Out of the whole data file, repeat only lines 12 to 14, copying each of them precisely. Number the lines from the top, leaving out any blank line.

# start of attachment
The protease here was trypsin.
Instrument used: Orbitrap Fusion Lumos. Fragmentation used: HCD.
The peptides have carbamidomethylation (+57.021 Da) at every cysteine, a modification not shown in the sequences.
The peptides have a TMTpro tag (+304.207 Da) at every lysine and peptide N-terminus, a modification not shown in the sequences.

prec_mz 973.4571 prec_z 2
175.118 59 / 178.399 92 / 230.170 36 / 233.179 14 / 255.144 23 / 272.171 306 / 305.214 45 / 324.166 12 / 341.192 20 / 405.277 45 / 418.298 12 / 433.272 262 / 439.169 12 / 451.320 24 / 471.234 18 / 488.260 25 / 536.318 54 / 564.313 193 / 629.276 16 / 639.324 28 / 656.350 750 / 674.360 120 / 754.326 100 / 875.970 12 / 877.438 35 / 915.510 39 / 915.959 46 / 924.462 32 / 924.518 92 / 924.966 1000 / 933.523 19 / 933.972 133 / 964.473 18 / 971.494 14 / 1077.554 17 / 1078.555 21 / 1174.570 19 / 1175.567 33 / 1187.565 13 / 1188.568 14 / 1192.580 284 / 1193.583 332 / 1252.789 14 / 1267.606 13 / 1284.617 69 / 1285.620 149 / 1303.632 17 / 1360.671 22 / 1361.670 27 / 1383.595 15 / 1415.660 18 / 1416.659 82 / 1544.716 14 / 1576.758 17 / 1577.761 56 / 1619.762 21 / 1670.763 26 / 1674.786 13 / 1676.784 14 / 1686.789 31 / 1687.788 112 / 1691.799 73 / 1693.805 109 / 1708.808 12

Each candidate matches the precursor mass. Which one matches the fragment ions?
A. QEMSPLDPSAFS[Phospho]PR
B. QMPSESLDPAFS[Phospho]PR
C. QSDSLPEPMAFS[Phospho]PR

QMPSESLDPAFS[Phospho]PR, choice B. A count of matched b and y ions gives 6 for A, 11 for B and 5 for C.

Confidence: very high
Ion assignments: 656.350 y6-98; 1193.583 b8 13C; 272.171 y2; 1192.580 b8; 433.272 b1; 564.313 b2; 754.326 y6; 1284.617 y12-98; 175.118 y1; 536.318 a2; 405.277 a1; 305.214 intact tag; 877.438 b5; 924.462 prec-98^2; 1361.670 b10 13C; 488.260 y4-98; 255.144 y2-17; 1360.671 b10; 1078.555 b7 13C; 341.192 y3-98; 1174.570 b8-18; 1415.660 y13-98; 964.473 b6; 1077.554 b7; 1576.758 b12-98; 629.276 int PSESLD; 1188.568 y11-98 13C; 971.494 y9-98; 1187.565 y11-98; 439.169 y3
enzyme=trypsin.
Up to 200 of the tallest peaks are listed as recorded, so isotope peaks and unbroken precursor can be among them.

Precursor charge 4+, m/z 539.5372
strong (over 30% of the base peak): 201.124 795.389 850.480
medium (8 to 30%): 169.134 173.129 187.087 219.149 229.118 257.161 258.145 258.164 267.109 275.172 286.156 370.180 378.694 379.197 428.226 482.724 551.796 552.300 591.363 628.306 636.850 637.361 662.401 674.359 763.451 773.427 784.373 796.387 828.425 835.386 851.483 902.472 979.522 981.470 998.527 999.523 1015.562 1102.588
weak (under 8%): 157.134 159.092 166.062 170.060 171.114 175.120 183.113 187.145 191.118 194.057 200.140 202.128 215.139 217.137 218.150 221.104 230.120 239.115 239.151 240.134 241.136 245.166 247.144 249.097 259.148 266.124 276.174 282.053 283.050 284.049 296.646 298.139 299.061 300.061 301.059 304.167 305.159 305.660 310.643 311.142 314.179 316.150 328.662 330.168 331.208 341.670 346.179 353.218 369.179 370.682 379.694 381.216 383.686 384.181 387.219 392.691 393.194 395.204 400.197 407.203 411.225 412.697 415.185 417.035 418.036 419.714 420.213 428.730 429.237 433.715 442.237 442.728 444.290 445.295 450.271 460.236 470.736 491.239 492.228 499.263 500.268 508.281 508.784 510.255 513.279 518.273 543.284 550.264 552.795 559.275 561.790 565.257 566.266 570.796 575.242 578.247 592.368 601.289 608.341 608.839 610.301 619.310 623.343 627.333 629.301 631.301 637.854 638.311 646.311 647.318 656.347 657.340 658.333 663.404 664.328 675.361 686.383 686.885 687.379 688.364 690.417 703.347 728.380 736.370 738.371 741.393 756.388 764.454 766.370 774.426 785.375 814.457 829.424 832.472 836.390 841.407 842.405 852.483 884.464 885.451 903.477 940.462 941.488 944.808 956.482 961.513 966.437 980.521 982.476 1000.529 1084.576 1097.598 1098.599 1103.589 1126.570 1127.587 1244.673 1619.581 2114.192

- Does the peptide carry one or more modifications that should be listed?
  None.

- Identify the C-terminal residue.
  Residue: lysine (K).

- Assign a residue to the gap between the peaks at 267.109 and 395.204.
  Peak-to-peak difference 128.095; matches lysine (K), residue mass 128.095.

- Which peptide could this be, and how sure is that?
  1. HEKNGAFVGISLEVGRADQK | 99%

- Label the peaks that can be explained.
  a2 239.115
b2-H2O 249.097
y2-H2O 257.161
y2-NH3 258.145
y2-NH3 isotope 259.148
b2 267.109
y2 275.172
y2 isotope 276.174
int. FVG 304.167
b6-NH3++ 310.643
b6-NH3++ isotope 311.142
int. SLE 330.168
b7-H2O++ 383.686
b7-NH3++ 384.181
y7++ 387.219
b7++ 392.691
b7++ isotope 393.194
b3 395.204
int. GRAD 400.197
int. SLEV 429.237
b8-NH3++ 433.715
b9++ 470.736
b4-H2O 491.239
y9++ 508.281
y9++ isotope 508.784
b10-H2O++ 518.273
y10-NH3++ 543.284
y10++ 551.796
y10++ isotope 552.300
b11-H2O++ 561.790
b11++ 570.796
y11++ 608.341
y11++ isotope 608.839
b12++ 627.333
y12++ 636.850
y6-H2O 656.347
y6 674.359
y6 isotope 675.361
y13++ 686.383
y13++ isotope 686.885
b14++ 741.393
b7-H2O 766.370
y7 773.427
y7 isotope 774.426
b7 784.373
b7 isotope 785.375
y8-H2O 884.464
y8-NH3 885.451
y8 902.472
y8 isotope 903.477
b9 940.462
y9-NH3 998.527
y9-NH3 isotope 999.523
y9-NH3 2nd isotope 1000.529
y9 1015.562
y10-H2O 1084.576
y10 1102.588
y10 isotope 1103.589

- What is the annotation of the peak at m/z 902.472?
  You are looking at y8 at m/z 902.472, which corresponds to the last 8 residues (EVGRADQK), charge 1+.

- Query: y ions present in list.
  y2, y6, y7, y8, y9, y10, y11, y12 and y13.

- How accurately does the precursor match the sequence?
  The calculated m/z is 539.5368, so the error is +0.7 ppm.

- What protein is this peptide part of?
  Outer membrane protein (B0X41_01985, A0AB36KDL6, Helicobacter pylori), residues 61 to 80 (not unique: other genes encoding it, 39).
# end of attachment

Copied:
Confidence: very high
Ion assignments: 656.350 y6-98; 1193.583 b8 13C; 272.171 y2; 1192.580 b8; 433.272 b1; 564.313 b2; 754.326 y6; 1284.617 y12-98; 175.118 y1; 536.318 a2; 405.277 a1; 305.214 intact tag; 877.438 b5; 924.462 prec-98^2; 1361.670 b10 13C; 488.260 y4-98; 255.144 y2-17; 1360.671 b10; 1078.555 b7 13C; 341.192 y3-98; 1174.570 b8-18; 1415.660 y13-98; 964.473 b6; 1077.554 b7; 1576.758 b12-98; 629.276 int PSESLD; 1188.568 y11-98 13C; 971.494 y9-98; 1187.565 y11-98; 439.169 y3
enzyme=trypsin.